How often do you wonder what social media websites know about you? If you are like most Internet users, the answer is probably never. However, that should change, and it probably will, when you realize just how much information that the internet collects on a daily basis from internet users such as yourself.

Do social media sites stalk you?

A recent survey by the Pew Research Center discovered that a majority of Facebook users were unaware that Facebook uses their activity on the website to categorize their interests. But it does. Recently, Facebook CEO Mark Zuckerberg published an op-ed in the Wall Street Journal that describes why Facebook collects data to determine suitable advertisements for an individual user.

According to Zuckerberg, this enables Facebook to sell advertisements and thereby keep Facebook free for users. When it comes to this formula, Facebook is joined by Google and Twitter. Fortunately, all three websites enable you to see how you are being viewed by the services and determine whether you want to allow this to occur.

Being friendly with Facebook

To see what Facebook has learned about you based on your activities on the website, head to Facebook and click on the downward-facing arrow on the top right corner of the page. From the drop-down menu, click on “settings”, then click on the link “ads” on the bottom left corner of the screen.

This should bring you to a page entitled “Ad Preferences” that will display your interests and whatever advertisers Facebook has chosen to associate with your account. Scroll down and click on the tab called “Your Information,” and then select “Your Categories,” which will show you the categories which Facebook has determined to best suit you. If you wish, you can delete any category by hovering your mouse over the offending category and clicking the “X” icon that will appear on the top right corner. In addition, you can disable custom advertisements entirely by scrolling down to “Ad Settings,” and switching the settings from “Allowed” to “Not Allowed” under the options “Ads based on data from providers” and “Ads based on your activity on Facebook Company Products that you see elsewhere.”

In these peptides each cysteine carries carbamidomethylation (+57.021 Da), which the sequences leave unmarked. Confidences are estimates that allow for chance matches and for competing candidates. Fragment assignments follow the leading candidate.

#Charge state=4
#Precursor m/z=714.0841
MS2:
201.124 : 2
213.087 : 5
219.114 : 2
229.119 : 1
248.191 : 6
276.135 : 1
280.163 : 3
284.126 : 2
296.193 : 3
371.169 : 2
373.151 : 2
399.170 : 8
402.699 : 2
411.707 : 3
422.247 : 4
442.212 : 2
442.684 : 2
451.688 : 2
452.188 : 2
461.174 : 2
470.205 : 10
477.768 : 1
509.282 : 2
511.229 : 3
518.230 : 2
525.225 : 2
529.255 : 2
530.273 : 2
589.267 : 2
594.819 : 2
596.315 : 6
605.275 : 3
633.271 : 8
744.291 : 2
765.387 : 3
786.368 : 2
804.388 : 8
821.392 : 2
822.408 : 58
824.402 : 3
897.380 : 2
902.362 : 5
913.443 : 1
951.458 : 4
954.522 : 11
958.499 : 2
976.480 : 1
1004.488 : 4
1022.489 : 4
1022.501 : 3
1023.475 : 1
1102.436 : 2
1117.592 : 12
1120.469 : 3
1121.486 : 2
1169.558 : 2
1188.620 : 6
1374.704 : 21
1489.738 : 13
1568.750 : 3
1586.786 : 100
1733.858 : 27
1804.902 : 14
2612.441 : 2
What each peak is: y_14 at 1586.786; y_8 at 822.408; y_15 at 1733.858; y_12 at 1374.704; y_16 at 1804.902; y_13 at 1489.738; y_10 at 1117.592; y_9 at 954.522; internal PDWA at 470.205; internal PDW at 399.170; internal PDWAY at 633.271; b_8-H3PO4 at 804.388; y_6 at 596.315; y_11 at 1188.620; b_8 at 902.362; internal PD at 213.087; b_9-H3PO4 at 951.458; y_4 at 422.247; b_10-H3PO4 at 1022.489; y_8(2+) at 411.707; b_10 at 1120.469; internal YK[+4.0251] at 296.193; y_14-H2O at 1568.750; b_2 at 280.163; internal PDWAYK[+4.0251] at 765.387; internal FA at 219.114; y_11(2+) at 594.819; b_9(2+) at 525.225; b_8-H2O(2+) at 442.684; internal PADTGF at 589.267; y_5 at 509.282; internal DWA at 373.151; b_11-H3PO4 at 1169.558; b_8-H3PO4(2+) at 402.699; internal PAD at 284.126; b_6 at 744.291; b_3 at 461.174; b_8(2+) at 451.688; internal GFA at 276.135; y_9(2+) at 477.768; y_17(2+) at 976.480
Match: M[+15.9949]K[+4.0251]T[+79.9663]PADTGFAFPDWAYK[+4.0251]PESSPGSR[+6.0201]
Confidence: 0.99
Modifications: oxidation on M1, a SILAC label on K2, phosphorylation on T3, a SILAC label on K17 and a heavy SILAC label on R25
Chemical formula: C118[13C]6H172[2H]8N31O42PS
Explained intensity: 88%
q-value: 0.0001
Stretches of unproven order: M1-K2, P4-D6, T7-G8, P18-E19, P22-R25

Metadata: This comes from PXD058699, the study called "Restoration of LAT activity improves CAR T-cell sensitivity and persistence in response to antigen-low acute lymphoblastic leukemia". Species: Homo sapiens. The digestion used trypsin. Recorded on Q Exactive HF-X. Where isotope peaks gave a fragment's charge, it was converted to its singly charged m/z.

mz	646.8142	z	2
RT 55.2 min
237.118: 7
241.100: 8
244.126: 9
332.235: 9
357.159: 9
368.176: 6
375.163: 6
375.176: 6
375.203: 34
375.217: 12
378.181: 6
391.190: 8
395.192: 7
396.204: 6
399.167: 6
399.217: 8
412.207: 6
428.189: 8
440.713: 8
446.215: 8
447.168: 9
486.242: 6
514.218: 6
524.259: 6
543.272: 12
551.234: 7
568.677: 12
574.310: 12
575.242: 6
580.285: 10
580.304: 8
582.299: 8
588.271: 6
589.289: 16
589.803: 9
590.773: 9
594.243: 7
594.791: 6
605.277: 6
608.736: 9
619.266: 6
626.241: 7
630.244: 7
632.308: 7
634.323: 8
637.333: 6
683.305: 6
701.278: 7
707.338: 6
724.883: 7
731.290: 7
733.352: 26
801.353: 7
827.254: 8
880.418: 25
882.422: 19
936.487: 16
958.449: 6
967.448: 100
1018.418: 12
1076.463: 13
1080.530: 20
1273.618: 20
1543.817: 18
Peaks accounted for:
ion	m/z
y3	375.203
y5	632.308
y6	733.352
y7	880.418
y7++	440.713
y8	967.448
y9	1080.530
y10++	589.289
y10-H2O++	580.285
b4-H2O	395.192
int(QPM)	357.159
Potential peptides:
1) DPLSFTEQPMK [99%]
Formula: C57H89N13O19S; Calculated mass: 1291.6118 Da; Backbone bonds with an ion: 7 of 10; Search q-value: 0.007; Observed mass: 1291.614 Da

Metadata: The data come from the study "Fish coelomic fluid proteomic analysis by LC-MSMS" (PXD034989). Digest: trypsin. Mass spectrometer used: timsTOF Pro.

Going anonymous on google?

Google is similar to Facebook in that it uses your activity (including Google searches, locations you search on Google Maps, and YouTube videos you watch) to assign you categories that it believes to align with your interests. To discover your classifications, head to Gmail, click your icon on the top right corner of your screen, and click “Google Account.” On the left list, select “data and personalization”. Scroll to “Ad Personalization” and select “go to ad settings.” This page will give you a list of categories that Google has found relevant enough to associate with your account.

At the top of the screen, you can disable advertisement personalization. However, Google will still continue to track what you do. In order to disable that feature, you must return to your Google account homepage, click “data and personalization”, scroll to “activity controls”, and select “manage your activity controls.” This will lead you to a page that compiles all of the information Google has stored about you, such as the Google Docs you have accessed, what voice searches you have made, and what places you have traveled to. Next to each category is a slider that you can click to disable the tracking if you so desire.

Tracked by Twitter

Twitter also collects information on its users. Seeing your data that Twitter has collected is as simple as clicking your profile icon in the upper right corner of the screen, choosing “settings and privacy” then “your twitter data”, and then scrolling to “interest and ads data” and selecting “see all.” You will then be presented with a list of all the interests that have been attached to your account based on your activity. In order to disable the website from collecting such data, click your profile icon, then “settings and privacy”, then “privacy and safety.” Scroll down to “personalization and data”, click “edit”, and then enable and disable the settings as you so choose.

With all of the aforementioned steps at your fingertips, you should now be able to surf social media sites comfortably. At least Facebook, Google, and Twitter.